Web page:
Natural History

Scrub Jays and Range Expansion

Written by Peter Pearsall/Photo by Kay Steele We marvel at birds for a wide variety of reasons: colorful plumage, melodious songs, intriguing behavior, canny adaptations, and so on. But perhaps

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Long-eared Owl

Species Spotlight: Long-eared Owl

The long-eared owl, Asio otus, is an uncommon sighting on Malheur National Wildlife Refuge, despite having a known history of nesting there. These birds are typically seen at the south end of the Refuge and usually observed by birders during the annual P Ranch Christmas Bird Count.
Long-eared owls are masters of camouflage with their streaky plumage and lanky bodies which seem to melt right into their surroundings. These nocturnal hunters are adapted to fly silently as is typical of owls. They will hunt for small mammals such as kangaroo rats, mice, voles, young rabbits, and similar critters.
Interestingly, the male’s can be heard over 1km when vocalizing. Anyone camping at Page Spring campground or staying at the Historic Frenchglen Hotel is encouraged to familiarize themselves with their call.
These large owls form monogamous pairs and move into stick nests made by other species such as magpies or ravens. They will lay 2-10 eggs and incubate them for 25 days before their fluffy white hatchlings demand an abundance of care and feeding. These chicks will ‘branch’ out before fledging and can make the family easier to spot.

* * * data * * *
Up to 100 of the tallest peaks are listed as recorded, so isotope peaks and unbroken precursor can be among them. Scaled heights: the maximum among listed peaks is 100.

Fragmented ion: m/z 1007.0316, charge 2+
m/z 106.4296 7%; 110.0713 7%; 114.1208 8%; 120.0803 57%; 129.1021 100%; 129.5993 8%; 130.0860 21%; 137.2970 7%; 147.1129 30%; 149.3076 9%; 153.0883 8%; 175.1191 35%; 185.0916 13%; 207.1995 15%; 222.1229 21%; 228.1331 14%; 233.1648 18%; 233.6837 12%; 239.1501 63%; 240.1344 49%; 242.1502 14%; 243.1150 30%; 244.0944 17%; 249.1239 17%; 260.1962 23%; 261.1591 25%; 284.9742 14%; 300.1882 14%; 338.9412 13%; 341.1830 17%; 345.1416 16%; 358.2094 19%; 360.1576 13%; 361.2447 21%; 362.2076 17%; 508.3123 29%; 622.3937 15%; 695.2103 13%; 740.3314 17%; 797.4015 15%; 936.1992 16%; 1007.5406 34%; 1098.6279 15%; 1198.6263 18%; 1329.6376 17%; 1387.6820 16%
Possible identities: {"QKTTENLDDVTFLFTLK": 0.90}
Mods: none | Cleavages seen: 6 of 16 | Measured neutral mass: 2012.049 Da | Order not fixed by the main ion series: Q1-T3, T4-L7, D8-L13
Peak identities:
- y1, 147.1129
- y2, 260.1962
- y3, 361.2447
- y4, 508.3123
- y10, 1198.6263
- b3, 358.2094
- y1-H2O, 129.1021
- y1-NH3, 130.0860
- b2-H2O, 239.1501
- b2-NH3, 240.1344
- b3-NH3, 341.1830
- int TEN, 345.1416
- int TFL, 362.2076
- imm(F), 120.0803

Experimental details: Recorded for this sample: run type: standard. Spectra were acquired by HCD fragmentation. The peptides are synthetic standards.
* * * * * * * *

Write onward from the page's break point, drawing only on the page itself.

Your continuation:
While long-eared owls are classified as a species of relatively low concern their numbers are thought to be fluctuating from year to year and by locations. If you see a nesting pair or family of long-eared owls please remember to keep a distance significantly larger than your own comfort level any additional disturbance such as call back. We want these birds and others to feel safe returning to Malheur year after year.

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Species Spotlight: Varied Thrush

Written by Peter Pearsall/Photo by Dan Streiffert The Varied Thrush is a beautiful and enigmatic bird native to the forests of the Pacific Northwest. With its striking plumage and melodic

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Goshawk at Malheur

Species Spotlight: Northern Goshawk

Northern goshawks are found across North America and throughout Eurasia. The word ‘goshawk’ comes from Old English and means “goose hawk,” a tribute to their bird-heavy diet. Humans and goshawks have worked together for approximately 2,000 years, when falconers began training them to capture meat for dinner.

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